Construction employment increased in 243 of 358 metropolitan areas between January 2015 and January 2016, according to analysis of federal employment data by the Associated General Contractors of America (AGC). Employment in the sector was unchanged in 43 areas and declined in 72.

Courtesy of Associated General Contractors of America
Courtesy of Associated General Contractors of America

“Demand in most parts of the country is robust and construction employment is growing in more than two-thirds of all metro areas,” says Ken Simonson, AGC’s chief economist. “However, the downturn in energy prices appears to be having a significant impact on construction demand in a number of formerly strong markets.”

Anaheim-Santa Ana-Irvine, Calif. added the most construction jobs during the past year (12,400 jobs, 15 percent). Other metro areas adding a large number of jobs include Houston-The Woodlands-Sugar Land, Texas (11,060 jobs, 6 percent), Orange-Rockland-Westchester, N.Y. (7,700 jobs, 22 percent) and Atlanta-Sandy Springs-Roswell, Ga. (7,600 jobs, 7 percent). The largest percentage gains occurred in El Centro, Calif. (61 percent, 1,100 jobs), Weirton-Steubenville, W.Va.-Ohio (33 percent, 500 jobs) and Monroe, Mich. (30 percent, 600 jobs).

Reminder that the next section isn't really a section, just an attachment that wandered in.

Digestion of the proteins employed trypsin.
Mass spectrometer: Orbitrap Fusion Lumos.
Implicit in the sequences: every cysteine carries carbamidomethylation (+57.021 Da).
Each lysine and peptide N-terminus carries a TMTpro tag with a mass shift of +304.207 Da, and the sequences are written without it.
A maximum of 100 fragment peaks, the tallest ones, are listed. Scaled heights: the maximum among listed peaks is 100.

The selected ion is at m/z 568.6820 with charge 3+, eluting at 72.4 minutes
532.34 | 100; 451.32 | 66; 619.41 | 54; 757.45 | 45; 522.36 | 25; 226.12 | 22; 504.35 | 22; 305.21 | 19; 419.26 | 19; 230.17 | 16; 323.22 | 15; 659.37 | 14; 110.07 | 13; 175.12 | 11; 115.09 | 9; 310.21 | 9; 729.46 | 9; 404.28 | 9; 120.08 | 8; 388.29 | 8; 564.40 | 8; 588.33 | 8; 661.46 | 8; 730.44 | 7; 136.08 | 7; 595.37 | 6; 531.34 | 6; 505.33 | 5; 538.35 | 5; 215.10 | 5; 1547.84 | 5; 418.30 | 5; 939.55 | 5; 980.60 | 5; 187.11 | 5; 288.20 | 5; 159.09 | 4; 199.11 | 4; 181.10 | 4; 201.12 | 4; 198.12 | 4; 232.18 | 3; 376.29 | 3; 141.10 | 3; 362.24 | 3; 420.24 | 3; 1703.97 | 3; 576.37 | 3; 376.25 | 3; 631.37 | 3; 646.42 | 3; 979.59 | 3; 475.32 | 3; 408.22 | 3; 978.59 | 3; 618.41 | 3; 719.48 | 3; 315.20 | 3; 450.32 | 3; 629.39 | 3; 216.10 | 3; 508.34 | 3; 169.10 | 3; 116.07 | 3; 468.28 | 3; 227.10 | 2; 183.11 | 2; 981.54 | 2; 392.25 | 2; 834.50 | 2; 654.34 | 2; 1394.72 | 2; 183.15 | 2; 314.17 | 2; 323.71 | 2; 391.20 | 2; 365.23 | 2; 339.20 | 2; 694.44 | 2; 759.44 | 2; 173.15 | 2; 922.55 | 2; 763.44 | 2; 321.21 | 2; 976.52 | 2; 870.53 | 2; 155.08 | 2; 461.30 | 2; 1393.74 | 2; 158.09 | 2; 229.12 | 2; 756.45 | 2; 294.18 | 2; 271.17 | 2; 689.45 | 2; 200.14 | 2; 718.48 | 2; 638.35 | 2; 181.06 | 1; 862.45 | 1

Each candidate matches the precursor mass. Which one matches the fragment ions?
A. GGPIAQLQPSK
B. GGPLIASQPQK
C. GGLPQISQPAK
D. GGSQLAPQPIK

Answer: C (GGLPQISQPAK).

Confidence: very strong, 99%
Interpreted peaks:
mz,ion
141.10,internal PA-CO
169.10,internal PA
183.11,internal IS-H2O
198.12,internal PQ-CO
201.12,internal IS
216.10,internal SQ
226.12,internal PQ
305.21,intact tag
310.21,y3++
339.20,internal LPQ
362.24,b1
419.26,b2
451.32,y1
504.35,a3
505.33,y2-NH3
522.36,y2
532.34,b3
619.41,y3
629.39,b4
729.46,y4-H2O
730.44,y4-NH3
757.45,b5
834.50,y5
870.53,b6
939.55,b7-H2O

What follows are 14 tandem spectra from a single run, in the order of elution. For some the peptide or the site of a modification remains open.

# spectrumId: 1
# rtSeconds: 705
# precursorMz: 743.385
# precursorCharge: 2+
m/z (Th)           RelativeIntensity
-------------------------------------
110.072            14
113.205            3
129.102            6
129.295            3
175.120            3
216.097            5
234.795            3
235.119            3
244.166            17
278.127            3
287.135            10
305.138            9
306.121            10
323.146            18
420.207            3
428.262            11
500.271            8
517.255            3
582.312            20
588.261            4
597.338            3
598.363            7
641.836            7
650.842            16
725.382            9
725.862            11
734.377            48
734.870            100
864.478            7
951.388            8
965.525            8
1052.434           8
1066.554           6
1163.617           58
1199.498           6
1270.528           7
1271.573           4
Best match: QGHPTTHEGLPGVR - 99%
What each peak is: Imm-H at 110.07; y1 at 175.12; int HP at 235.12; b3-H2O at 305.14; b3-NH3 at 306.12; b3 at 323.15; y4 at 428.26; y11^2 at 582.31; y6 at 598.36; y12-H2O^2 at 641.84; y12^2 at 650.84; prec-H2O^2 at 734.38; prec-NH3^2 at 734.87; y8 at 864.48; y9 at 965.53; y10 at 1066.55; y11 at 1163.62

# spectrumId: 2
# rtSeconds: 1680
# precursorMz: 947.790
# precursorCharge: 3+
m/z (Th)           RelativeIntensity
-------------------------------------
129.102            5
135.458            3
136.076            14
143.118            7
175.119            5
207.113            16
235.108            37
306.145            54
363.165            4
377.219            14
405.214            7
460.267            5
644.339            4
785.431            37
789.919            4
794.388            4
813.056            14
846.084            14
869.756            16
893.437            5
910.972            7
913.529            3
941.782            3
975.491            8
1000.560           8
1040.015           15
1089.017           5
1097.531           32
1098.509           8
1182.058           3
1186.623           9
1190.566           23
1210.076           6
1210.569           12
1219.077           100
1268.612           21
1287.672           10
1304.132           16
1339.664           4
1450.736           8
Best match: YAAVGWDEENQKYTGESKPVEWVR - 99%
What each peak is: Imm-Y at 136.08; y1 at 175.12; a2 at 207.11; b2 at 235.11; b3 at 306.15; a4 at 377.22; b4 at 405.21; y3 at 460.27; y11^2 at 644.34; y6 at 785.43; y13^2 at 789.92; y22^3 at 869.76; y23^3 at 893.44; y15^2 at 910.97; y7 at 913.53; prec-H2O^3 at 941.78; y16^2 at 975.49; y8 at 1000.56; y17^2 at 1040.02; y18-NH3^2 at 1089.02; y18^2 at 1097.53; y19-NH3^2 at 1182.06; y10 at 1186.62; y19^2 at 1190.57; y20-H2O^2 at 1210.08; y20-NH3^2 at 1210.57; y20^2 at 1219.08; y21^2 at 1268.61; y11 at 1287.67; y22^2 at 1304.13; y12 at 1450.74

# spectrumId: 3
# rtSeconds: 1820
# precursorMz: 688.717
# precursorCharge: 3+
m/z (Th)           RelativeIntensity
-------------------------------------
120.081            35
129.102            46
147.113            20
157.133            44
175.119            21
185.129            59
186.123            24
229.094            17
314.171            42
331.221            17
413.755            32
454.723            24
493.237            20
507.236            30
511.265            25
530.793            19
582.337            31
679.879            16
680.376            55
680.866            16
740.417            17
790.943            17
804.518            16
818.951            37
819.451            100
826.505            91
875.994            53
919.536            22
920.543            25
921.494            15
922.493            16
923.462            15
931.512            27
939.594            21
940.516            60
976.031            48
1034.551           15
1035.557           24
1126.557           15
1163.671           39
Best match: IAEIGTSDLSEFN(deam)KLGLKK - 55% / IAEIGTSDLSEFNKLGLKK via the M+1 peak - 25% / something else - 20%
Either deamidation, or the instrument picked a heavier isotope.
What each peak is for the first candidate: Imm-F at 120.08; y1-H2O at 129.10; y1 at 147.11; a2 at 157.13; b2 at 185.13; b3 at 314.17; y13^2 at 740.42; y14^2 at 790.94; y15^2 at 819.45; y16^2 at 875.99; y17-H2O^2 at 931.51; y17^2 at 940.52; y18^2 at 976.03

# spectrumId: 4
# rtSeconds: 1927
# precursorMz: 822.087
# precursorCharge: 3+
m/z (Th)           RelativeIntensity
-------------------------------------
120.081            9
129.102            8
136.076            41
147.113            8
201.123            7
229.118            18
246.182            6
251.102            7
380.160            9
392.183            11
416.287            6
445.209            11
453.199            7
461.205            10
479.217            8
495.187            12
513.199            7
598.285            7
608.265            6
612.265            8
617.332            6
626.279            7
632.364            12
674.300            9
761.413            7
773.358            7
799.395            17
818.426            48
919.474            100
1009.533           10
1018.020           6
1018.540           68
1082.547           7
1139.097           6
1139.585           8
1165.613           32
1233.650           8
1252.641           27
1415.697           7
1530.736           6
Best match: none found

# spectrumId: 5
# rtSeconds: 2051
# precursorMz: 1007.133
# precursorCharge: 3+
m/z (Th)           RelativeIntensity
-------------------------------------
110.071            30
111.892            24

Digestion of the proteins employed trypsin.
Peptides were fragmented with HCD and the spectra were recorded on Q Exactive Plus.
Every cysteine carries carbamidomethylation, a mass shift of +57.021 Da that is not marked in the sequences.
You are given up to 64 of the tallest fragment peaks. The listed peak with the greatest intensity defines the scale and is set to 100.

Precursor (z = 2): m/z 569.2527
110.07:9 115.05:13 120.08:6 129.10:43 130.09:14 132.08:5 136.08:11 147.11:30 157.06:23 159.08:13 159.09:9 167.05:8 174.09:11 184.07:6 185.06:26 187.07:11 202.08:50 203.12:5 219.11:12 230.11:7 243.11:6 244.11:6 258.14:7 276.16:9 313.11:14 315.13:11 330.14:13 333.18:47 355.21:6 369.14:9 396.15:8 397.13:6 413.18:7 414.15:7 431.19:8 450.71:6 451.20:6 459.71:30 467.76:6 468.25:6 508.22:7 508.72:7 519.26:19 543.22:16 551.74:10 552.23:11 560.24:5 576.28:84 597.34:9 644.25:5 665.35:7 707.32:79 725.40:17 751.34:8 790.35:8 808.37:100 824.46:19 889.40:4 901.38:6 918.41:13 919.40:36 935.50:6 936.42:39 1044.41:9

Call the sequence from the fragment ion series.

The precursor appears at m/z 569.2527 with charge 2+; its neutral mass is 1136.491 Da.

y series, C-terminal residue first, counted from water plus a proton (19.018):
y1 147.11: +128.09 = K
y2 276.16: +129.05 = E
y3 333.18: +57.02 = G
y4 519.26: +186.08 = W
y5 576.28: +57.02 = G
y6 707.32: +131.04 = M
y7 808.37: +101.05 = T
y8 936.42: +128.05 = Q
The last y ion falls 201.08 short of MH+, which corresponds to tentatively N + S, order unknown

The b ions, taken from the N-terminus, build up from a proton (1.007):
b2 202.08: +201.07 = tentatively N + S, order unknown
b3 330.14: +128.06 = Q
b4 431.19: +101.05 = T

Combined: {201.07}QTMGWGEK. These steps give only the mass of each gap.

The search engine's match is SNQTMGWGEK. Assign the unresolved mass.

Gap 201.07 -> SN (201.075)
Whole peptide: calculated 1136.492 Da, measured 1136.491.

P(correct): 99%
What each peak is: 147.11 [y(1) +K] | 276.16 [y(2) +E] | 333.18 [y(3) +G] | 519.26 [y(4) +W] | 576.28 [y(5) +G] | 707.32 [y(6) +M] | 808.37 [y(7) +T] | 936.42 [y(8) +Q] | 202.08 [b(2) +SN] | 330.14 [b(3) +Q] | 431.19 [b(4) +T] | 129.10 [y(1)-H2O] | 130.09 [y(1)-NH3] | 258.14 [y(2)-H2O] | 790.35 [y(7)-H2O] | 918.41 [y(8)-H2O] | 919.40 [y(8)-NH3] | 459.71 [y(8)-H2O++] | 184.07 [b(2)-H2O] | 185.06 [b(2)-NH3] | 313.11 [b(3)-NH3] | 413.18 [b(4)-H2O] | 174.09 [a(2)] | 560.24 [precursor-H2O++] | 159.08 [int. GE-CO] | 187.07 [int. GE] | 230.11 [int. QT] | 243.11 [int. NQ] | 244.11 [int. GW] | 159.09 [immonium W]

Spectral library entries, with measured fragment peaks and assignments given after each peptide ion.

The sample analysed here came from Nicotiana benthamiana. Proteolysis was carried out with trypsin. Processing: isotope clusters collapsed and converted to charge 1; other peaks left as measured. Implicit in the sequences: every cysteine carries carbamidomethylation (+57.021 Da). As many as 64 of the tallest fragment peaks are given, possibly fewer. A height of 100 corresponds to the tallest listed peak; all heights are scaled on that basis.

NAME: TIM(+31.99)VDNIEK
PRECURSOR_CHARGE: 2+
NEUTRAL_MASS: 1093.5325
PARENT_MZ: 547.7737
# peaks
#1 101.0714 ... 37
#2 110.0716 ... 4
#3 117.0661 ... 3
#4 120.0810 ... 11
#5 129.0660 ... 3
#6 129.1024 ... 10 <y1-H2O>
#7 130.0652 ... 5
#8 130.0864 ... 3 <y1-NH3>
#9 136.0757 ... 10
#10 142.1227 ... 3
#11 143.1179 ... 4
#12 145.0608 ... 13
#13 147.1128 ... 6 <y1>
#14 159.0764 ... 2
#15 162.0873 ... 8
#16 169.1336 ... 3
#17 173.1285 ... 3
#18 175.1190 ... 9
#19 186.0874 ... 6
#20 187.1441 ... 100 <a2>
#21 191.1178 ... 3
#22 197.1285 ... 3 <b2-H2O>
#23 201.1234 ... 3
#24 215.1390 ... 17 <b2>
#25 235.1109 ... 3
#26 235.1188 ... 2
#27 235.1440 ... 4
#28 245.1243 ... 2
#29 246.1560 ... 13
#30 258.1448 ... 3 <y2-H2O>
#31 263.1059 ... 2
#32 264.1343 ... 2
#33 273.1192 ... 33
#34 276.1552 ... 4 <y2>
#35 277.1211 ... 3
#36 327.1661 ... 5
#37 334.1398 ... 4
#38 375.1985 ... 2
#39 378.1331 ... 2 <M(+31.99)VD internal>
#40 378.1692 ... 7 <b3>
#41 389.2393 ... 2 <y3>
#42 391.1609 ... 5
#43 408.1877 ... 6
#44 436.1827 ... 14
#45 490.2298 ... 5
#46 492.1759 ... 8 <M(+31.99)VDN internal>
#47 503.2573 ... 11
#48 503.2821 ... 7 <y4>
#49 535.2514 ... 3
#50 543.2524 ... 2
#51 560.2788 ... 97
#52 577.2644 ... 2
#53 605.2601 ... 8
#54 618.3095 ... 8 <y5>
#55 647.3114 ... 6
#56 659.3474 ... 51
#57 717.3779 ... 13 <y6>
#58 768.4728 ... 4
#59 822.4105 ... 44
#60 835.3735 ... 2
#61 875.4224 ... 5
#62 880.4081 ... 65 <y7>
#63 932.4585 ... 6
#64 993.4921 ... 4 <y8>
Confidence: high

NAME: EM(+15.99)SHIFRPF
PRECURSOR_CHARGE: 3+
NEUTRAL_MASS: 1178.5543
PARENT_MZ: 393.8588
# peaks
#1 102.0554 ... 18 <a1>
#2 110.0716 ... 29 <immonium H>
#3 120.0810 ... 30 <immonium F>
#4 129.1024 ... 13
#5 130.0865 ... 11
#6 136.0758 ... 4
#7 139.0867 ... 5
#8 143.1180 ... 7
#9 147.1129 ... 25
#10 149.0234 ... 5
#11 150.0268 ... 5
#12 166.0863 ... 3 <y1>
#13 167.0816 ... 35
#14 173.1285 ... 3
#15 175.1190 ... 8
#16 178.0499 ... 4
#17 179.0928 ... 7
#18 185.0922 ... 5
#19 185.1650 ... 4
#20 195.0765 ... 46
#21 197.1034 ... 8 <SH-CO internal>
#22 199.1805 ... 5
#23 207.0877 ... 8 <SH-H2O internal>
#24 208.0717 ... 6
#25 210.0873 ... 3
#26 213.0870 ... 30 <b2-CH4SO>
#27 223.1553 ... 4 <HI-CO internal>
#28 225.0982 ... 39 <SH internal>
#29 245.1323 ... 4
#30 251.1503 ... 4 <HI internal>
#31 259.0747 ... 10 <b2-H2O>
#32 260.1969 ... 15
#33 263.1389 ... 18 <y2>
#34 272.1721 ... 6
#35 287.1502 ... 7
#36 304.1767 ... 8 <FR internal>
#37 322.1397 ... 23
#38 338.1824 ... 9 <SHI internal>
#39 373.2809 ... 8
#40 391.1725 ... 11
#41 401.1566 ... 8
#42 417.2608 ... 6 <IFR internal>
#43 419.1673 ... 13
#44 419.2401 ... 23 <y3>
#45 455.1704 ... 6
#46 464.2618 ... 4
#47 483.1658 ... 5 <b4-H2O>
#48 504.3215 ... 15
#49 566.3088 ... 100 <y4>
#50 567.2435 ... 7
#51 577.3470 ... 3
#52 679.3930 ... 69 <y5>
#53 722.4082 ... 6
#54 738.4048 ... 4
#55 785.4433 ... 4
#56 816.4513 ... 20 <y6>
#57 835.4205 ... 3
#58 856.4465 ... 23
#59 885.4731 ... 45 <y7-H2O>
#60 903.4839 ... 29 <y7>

The largest job losses from January 2015 to January 2016 were in Fort Worth-Arlington, Texas (-4,700 jobs, -6 percent), followed by Odessa, Texas (-3,800 jobs, -19 percent), Midland, Texas (-3,500 jobs, -12 percent) and Greeley, Colo. (-3,100 jobs, -16 percent). The largest percentage declines for the past year were in Odessa, Greeley, Victoria, Texas (-14 percent, -900 jobs) and Huntington-Ashland, W.V.-Ky.-Ohio (-14 percent, -1,100 jobs).

“The top markets are very diverse economically and geographically,” says Simonson. “Even Houston added an impressive number of jobs despite the oil-drilling slump because of strong demand for office, medical, residential and infrastructure projects.”